Table of Contents

1. Introduction
2. Liberalism
3. The Right and the Good
4. Communitarianism and the Self
5. Taylor's Social Thesis
6. Marxism and The Critique of Justice
7. Liberalism in Culturally Plural Societies
8. The Value of Cultural Membership
9. Equality for Minority Cultures
10. Minority Rights and the Liberal Tradition
11. Walzer and Minority Rights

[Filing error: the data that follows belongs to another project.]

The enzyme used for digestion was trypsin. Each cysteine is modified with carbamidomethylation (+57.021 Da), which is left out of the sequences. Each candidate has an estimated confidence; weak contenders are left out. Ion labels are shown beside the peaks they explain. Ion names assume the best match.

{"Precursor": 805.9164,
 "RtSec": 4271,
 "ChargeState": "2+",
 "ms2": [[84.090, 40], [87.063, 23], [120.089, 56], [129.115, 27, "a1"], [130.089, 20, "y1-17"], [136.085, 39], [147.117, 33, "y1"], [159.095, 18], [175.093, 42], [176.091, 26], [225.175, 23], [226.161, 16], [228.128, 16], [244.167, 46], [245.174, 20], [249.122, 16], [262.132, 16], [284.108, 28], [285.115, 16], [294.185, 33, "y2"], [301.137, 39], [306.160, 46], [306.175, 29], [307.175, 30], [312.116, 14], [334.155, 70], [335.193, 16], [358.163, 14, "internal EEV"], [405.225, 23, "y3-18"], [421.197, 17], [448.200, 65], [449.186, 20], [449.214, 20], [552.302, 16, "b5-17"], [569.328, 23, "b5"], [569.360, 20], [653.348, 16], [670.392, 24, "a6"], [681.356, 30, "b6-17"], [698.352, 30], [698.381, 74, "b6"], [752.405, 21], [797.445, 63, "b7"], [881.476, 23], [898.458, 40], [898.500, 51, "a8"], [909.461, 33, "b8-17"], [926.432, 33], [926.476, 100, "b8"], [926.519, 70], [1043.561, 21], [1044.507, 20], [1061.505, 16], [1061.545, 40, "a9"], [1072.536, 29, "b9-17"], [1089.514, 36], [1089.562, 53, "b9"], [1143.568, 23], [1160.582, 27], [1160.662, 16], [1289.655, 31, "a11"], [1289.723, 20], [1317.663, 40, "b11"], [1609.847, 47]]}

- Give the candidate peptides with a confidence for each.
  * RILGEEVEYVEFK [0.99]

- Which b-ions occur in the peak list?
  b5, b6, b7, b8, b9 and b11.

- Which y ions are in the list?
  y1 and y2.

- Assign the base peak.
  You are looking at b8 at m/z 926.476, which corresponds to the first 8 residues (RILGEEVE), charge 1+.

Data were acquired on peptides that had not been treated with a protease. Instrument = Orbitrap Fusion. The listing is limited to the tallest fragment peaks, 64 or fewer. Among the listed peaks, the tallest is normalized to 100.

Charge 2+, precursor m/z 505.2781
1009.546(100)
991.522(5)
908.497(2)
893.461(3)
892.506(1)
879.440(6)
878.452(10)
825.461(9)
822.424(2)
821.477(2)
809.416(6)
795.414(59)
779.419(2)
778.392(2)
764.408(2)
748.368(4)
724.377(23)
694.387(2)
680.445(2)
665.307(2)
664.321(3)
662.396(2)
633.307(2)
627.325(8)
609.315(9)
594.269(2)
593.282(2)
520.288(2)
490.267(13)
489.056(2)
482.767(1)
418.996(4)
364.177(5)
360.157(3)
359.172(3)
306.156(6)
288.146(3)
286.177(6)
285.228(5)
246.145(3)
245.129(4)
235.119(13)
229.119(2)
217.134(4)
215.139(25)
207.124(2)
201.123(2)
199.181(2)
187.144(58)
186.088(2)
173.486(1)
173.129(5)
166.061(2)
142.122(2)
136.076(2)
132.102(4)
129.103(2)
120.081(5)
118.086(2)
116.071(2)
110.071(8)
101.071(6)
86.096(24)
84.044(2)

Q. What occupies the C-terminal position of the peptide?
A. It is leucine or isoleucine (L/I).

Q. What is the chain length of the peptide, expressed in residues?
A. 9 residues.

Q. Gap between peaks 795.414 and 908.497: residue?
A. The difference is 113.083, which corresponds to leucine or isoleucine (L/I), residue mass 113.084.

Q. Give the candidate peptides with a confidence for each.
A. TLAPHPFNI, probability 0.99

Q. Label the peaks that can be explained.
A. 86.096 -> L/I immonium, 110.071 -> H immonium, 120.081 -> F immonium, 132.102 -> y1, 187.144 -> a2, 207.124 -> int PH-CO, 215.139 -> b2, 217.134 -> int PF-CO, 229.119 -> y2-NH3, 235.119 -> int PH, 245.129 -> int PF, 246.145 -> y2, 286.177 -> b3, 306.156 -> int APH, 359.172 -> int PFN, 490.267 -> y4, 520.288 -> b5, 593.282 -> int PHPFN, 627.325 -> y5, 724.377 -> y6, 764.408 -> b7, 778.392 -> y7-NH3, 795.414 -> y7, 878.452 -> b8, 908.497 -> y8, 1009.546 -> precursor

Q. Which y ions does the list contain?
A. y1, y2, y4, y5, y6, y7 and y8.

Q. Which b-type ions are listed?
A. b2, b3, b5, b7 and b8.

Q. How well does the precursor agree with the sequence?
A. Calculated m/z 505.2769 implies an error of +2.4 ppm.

12. Communitarianism and Minority Rights
13. Apartheid in South Africa
14. Conclusion

Excerpts

  • Excerpted (Chapter 4) in B.N. Ray (ed.) Liberalism and the Communitarian Challenge (Kanishka Publishers, New Delhi, 1999), pp. 347-74.
  • Excerpted (Chapter 7) in Eldon Soifer (ed.) Ethical Issues: Perspectives for Canadians (Broadview Press, Peterborough, first edition 1992; second edition 1997), pp. 578-93.
  • Excerpted (chapter 7) in Tony Falikowski (ed.) Moral Philosophy for Modern Life (Prentice-Hall, 1997), pp. 297-314.


Will Kymlicka, 2016